High level of hormones from birth control pills
A NEW US study has raised questions about the safety of some forms of birth control pills, finding that women who take certain forms of this contraception have much higher levels of hormones than women who don’t.
The study looked at women’s levels of progesterone and estrogen, both produced by the ovaries and in levels that naturally vary over the course of the menstrual cycle.
In women who take the pill, these naturally released hormones are replaced by synthetic versions in order to prevent pregnancy, with progesterone replaced by progestin, and estrogen replaced by ethinyl estradiol.
The new study wanted to look at whether these synthetic versions increased a woman’s exposure to the hormones compared to what they would be exposed to from their own ovaries.
Previous evidence has already shown that exposure to hormones can affect the risk of breast cancer, the most common type of cancer for American women.
Carried out by the University of Michigan, the study reviewed data from 12 different studies that measured the amount of pro- Taking the pill exposes women to higher levels of hormones than they would be exposed to naturally, suggests new research.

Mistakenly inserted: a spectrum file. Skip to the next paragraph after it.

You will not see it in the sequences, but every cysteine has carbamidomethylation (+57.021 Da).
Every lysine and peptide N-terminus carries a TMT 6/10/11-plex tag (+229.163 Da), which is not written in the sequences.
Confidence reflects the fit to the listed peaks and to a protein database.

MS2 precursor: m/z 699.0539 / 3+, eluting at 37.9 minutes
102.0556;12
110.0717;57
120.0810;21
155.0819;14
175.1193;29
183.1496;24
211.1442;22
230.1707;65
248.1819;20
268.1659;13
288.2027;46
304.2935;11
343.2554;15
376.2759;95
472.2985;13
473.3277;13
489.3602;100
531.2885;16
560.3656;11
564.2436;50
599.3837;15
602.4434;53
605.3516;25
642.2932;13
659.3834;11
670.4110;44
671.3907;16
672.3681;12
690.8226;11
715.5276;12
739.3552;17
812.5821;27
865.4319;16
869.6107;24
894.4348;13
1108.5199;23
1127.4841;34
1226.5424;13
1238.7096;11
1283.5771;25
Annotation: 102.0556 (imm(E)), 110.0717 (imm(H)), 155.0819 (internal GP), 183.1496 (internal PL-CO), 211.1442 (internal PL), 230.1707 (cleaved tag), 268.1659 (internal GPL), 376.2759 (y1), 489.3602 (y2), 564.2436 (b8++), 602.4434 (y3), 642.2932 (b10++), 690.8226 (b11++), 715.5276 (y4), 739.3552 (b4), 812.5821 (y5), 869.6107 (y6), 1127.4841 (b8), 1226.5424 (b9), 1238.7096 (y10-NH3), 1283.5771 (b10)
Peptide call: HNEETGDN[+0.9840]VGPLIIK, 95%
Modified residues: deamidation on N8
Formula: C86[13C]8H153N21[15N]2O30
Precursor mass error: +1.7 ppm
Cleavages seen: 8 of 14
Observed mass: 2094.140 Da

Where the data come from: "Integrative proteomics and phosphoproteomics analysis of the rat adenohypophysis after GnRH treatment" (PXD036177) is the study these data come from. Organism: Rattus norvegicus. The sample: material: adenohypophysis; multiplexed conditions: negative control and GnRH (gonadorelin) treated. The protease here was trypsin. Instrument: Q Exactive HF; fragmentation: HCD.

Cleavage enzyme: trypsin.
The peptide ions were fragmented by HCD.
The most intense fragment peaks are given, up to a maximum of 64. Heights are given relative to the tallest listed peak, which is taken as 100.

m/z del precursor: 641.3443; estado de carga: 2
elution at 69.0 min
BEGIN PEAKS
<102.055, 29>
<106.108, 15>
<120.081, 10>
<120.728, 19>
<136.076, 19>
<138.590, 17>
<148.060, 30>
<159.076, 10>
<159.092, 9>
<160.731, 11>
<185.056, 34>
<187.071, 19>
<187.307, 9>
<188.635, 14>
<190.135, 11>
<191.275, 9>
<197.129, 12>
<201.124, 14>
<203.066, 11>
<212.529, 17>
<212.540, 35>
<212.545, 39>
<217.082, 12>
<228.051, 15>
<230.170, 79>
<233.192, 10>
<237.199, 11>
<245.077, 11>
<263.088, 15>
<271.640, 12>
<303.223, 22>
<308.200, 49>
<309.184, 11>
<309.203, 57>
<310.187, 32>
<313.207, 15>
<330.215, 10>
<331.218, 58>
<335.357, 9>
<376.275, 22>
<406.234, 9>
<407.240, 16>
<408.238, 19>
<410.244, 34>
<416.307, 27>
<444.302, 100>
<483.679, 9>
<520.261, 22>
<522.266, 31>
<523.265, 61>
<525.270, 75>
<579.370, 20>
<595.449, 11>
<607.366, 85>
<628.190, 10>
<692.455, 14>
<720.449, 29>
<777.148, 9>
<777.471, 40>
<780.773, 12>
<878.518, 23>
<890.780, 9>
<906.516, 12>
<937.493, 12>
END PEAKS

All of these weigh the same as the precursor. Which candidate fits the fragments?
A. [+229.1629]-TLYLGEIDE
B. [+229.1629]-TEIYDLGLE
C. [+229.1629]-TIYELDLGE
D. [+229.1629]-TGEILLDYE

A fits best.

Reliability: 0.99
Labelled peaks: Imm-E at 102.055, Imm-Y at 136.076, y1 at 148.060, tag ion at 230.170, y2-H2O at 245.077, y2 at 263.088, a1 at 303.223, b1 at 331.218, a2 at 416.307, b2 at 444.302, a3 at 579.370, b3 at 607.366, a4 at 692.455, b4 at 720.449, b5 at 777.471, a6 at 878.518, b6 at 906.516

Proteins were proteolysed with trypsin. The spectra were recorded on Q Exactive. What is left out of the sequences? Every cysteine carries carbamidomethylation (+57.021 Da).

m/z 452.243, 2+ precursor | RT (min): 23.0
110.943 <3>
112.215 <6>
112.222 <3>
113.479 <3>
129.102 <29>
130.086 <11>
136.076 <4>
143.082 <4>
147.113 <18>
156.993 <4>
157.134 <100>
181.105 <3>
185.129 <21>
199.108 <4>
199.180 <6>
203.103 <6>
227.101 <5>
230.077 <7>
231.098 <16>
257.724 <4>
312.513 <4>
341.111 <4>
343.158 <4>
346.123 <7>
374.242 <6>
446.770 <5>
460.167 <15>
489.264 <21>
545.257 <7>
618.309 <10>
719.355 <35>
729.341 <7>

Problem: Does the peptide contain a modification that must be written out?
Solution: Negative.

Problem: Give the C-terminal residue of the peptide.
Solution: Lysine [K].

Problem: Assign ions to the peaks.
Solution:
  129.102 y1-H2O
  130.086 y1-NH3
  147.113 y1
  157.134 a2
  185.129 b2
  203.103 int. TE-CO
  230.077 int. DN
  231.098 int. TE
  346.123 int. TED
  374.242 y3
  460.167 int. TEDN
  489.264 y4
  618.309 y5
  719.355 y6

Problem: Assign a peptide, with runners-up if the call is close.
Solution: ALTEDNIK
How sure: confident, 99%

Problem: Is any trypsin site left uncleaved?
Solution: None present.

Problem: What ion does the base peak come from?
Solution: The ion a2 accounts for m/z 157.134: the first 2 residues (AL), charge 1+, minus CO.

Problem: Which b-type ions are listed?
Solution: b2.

gesterone and estrogen over the menstrual cycle in women who don’t take the pill.
The total levels of progesterone and estrogen in these women were then compared over a 28-day period to the total levels of the synthetic versions of these hormones — progestin and ethinyl estradiol — in women who take one of seven commonly prescribed pills.
The information for these synthetic hormones was taken from the package inserts for each different pill. The authors found that of the seven pills, four more than quadruple
progestin exposure compared to the progesterone exposure of women not on the pill, while another was associated with a 40 percent higher level of ethinyl estradiol.
The study’s lead author, human evolutionary biologist Beverly Strassmann, stressed that birth control has greatly improved women’s lives, but added that it is important to create birth control pills that don’t contribute to risk for breast cancer.
“Not enough has changed over the generations of these drugs, and given how many people take hormonal birth control worldwide — millions — the pharmaceutical industry shouldn’t rest on its laurels,” said Strassmann.
The findings also come after Strassmann’s previous research looked at menstruation and reproductive biology in the Dogon people of Mali, West Africa.
Dogon women rarely practice birth control, have an average of nine pregnancies, and often breastfeed children to age 2, in contrast to Western women who often have around two children and rarely breastfeed for longer than one year.
Because pregnancy and breastfeeding suppress ovulation, Dogon women have only about 100 menstrual periods during their lifetimes, compared to around 400 periods experienced on average by Westernized women.
“The increased number of menses is associated with increased hormonal exposure and risk for breast cancer,” Strassmann said.
“It is critically important to know whether hormonal contraception further exacerbates this risk.”
The findings can be found published online in the journal